The Curse of Knowledge in the Classroom
A few months ago I had an interesting experience. I participated in a “learning walk” with some other administrators from my school district. The idea of the learning walks is that we choose a specific instructional topic, pick a subject, and then go visit, as a group, several classes in that subject. For this learning walk, we visited four math classrooms at the middle school, focusing on the teachers’ use of questioning and discussion techniques.
Two of the four classes looked like just about every traditional math class I’ve ever visited: the teacher was at the front of the room, asking all of the questions, moving the class together through problems as a group. The third class was more interactive. The students had just finished a simple activity, and then the teacher led them through some bigger thinking — the essential question of the lesson — together as a group.
The fourth class was different. Students were working in groups and were participating in real dialogue with one another. They had also just completed an activity, but instead of bringing it together as a whole class, the teacher directed them to work in small groups to discuss the bigger picture. While they did this, the teacher circulated from group to group, monitoring understanding by asking questions, checking in with kids, and helping as necessary. While the teacher assisted some groups through leading questions, there was a clear expectation that kids would talk, work together, and learn together.
It was heartening to see this kind of questioning and discussion in a math classroom, and I was encouraged to see one of the teachers employing such student-centered teaching and learning. I was pleased to see real conversation (and some literacy practice) in a math classroom. But what really struck me about the entire experience was that the two classes that were more student-centered and activity-based were both our “regular” math classes. The other two classes were our honors classes. Yes, the groups that you’d think would be best able to work together without teacher instruction — the honors kids — were the ones doing the least of it.
But the next bit that was interesting was that only two of the administrators noticed that the honors classes were not student-centered. The two administrators with math experience listened to us and recognized that that it was true that the honors classes were more teacher-centered, but they were almost defensive about it, justifying why it was that way (they’re following the lesson from the book, that’s the way this unit is organized, they did interactive activities yesterday, and so forth).
And this brings me to the Curse of Knowledge. There are some good sources that define what the Curse of Knowledge is (here or here, for example), so I won’t go into too much detail here except to say that when people suffer from the curse of knowledge, they know the material so well that they can’t see how other people can’t understand it or approach it.
I can see how this Curse of Knowledge may have affected the teachers’ approaches to instruction, but right now I’m thinking about our administrators with math backgrounds. Their knowledge of the math curriculum, while usually a benefit when observing a math class, was here a detriment. They only saw teachers implementing a curriculum and were unable to see that the teacher’s role is still to think about the lesson and the students and plan instruction that connects the students to the lesson. The teacher needs to allow students time to process and practice. Through these experiences the teacher can monitor individual understanding and adapt the lesson as necessary. The other administrators did not have this math background, and were better able to recognize how students may or may not understand the content, perhaps because they didn’t understand the content themselves.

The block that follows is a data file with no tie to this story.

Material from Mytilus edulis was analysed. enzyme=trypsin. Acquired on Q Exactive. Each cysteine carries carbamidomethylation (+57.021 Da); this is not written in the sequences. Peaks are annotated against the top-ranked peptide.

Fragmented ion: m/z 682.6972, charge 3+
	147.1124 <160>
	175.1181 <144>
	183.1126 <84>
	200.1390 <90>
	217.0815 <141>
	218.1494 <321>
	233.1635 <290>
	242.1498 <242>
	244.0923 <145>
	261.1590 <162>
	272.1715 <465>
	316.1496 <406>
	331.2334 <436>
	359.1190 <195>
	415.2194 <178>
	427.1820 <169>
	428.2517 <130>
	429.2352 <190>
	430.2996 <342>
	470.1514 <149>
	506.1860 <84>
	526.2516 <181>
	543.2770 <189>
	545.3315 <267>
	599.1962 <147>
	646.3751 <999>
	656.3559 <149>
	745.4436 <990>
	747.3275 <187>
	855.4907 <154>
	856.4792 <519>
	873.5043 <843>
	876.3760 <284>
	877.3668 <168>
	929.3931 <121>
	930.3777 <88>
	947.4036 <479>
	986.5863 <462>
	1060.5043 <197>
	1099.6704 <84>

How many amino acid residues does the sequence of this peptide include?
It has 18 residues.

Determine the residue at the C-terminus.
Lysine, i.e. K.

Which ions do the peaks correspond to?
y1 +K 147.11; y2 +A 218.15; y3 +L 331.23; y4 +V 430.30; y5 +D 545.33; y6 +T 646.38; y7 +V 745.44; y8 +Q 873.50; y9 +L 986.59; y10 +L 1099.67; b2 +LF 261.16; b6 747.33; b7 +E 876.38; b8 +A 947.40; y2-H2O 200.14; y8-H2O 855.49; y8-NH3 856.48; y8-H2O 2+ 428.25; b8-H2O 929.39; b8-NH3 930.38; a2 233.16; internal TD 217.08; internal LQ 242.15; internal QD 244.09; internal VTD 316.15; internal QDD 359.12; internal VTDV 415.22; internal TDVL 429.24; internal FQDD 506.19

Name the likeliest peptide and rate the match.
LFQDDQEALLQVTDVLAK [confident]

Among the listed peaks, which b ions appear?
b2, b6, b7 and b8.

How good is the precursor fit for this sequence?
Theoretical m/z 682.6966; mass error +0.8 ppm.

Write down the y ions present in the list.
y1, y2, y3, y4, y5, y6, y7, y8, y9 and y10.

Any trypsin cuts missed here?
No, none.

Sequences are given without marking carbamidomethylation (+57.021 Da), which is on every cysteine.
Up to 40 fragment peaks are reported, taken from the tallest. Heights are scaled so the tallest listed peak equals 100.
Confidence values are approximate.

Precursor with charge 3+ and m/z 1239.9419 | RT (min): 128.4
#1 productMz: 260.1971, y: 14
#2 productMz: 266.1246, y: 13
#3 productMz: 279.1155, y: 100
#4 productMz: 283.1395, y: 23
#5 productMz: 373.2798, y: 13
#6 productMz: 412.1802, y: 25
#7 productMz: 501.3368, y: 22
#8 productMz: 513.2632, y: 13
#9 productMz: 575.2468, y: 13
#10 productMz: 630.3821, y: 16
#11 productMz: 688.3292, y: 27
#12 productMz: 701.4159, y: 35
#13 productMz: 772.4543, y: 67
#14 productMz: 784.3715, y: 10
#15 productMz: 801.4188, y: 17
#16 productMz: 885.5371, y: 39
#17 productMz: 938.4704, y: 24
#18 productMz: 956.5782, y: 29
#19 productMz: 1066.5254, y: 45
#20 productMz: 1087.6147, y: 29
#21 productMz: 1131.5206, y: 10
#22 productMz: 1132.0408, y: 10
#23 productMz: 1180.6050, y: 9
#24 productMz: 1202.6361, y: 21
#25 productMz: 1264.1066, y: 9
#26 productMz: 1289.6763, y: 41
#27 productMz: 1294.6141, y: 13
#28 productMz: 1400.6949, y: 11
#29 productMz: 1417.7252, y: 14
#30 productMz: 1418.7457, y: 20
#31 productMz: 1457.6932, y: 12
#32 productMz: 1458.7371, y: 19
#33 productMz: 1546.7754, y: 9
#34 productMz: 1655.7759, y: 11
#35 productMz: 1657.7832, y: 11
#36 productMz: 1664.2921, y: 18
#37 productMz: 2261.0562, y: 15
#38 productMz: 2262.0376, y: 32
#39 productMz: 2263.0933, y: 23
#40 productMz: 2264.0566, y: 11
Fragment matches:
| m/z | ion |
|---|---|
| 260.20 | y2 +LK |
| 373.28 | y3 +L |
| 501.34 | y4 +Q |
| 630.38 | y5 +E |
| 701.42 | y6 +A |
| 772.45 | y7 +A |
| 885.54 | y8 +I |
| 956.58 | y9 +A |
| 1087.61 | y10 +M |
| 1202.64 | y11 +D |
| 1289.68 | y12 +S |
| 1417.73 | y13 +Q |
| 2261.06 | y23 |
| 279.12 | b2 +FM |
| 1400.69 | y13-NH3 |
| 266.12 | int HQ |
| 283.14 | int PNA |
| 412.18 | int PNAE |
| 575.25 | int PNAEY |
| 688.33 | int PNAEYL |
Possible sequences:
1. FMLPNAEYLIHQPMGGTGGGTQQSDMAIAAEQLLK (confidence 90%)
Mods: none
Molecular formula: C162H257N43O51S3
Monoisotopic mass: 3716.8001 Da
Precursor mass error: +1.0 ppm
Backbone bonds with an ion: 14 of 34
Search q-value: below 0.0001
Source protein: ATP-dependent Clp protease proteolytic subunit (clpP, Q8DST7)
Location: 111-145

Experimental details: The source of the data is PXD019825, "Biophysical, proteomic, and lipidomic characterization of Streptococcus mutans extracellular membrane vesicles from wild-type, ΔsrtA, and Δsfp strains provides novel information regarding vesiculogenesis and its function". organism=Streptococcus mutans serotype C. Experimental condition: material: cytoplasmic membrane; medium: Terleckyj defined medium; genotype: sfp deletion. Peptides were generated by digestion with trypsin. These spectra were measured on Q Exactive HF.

When teaching an honors-level course, it’s easy to be encouraged by how quickly the students pick up on what you’re teaching. It’s easy to move quickly through content because they can move quickly. It’s also easy to think of all the students as a homogeneous group that all move at the same speed. All of these misunderstandings make it tempting to stand in front of the class and move through content quickly. But when the teachers don’t check in with individual students to check understanding, or when they don’t allow students time to discuss and process what they’re doing, they’re shortchanging their students. It’s not about just getting through the content. It’s not okay to say they had discussion time yesterday.
I recognize that we were in each class for only 5–10 minutes. I recognize that we may have just missed excellent discussion and collaborative learning. I recognize that not every minute will be well-developed opportunities for questioning and discussion. But I believe that all students need time every day to process what they are learning. Teachers need to allow that processing time and should use that time to assess who understands what and how to proceed.
For me, the most important lesson I learn from reading about the Curse of Knowledge is that we assume people know or understand more than they do because we know so much. A math teacher can talk forever about math, all the while assuming that her students are following her. But until we stop talking and ask students to process their learning, until we clearly and explicitly check for understanding, we’ll consistently overestimate how effective our teaching has been. As I continue to observe classes, I’m interested to see if this pattern of doing this more often with lower-level classes holds out. Anecdotally, I can say that I’m much more likely to see student-centered approaches, processing time, and formative assessment in the younger grades.